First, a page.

“Everybody was so busy in rehab. I wanted to talk to people, but rehab is not a social situation,” she said. “I asked one of the nurses, ‘Don’t you have people who I can talk to?’”
She was directed to a Mended Hearts flyer on the wall.
“I called the number and didn’t hear from anybody for three months,” she said. “Finally, someone called me. I started going to the meetings.”
And, she ended up as one of the Strong Memorial visitors.
“People get better when people are being visited,” she said. “You make people better by just showing up. When I visited people, I know I made some people very, very happy. Some people were in tears.”
The information people can gather from the experts at Mended Hearts meetings can be life-changing.
Bruce Newton, 70, of Scottsville discovered in 2009 that he’d had a silent heart attack, the feared “widowmaker,” and a third of his heart was comprised of dead tissue. His doctors used medication to treat him and things slowly improved, but Newton felt something better had to be available.
“In 2010, I got involved with Mended Hearts,” he said. “I was looking for something because I was concerned: what was my life going to be like? I Googled ‘heart support groups in Rochester NY.’ There weren’t too many of them. Mended Hearts came up; I decided I needed to go to find out what my life was going to be like.”
“My mother had heart surgery and died on the operating table. Probably the best thing I ever did was going to that first meeting,” he added. “I made a decision I needed to be in this group. The speakers they had and the things they were doing were very informative. I didn’t know much about heart disease. It was a scary thing for me. I grew up in a family of 14. I’d been married a while. I had three children and a couple of grandchildren. Life was important to me. I needed to learn and then I started learning, what would help me be healthier and what would help me to survive as long as I could?”
After a year he got a new cardiologist and had a triple bypass. That was 10 years ago.
Mended Hearts has staying power as members learn the latest treatments and medications and wisdom that can improve their lives.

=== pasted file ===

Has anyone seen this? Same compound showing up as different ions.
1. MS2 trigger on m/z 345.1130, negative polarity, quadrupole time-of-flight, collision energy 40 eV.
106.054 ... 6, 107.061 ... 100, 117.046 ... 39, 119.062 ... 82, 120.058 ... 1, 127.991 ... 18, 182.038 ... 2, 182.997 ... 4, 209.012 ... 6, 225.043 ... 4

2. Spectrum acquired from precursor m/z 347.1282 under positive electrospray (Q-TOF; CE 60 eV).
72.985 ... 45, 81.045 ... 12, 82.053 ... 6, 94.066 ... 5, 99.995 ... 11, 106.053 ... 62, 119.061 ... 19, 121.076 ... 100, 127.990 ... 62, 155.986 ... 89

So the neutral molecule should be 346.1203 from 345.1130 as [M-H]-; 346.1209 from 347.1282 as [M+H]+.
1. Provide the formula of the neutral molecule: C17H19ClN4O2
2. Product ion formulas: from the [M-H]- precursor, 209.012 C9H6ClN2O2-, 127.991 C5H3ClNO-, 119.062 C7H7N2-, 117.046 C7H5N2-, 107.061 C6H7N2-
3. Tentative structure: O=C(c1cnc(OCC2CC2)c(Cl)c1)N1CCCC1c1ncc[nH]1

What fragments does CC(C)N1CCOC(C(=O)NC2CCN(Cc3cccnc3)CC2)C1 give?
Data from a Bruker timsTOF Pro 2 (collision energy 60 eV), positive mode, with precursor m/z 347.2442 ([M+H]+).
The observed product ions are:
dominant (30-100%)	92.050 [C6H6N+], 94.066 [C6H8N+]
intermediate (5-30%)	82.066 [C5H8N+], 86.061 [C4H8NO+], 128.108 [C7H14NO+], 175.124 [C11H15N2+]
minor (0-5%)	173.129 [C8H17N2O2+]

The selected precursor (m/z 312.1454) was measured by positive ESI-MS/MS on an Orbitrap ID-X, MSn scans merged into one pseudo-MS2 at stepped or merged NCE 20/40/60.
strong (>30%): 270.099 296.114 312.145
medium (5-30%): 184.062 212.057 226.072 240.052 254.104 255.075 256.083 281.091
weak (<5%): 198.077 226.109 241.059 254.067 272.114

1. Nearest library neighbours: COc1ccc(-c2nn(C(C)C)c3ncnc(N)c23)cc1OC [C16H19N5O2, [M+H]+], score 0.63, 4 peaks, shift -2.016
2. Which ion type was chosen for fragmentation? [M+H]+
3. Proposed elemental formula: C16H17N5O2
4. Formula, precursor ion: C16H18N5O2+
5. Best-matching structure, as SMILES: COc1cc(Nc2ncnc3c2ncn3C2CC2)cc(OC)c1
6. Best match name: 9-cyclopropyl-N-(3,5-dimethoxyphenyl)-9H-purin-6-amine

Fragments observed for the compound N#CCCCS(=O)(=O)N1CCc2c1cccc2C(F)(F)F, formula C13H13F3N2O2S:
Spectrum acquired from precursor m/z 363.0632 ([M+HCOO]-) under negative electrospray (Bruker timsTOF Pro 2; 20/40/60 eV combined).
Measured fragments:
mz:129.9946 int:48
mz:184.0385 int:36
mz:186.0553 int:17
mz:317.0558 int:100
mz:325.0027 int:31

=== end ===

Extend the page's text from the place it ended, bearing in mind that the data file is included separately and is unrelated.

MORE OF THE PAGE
“It made me more aware of how to behave and eat and take care of myself,” said Barney Quinlan, 83, of Webster. “The openness of the meetings and all the latest information…we would have doctors come and give us all the procedures and what was the latest. From 2004 to today it’s just unbelievable, the technology has just gone so fast.”
Quinlan is aware of something that was a descriptor of someone who had a heart attack in the 1960s, they were “cardiac cripples,” they couldn’t do anything physical.
“It meant their activities were cut right down. That was never discussed (in Mended Hearts meetings) because with all this new technology and medications, it just doesn’t happen,” he said.
He had a five-artery bypass because three of his arteries were blocked.
“I did not have a heart attack,” he said. “The doctor said I should have. He was worried about me just going in the gurney up to the operating floor. Obviously, everything went well. That was 18 years ago.”
Mended Hearts of Rochester is now looking for new members, people who may be looking at heart surgery, or those who have had it and want to continue living a good life.
Don’t expect members to sit still.
Bruce Rychwalski, 72, of Rochester, a well-known runner, made a presentation to the group on fitness and is now the chapter treasurer and the captain of the 25-member Lionhearted Heart Walk Team.
Marty Levin, 74, of Hilton, didn’t feel well, so his nurse wife took him to the hospital. The doctor told him he was having a massive heart attack. A triple bypass followed and he ended up joining the chapter and was anointed the technical director, in charge of the website, www.mendedheartsrochester.com
“We’re here to get people acclimated to going through their bypass or whatever heart problems they have and to make them feel comfortable coming to meetings and learning more about the latest procedures,” said Quinlan.
“And, we’ve been doing it in Rochester for 55 years,” added Davis.
Featured Image: Members of the Rochester Chapter of Mended Hearts are, from left rear, Jeff Ordan, Barney Quinlan, Gene Binder, Bruce Rychwalski and Marty Levin; in front are program chairs Marlene Adams and Bruce Newton.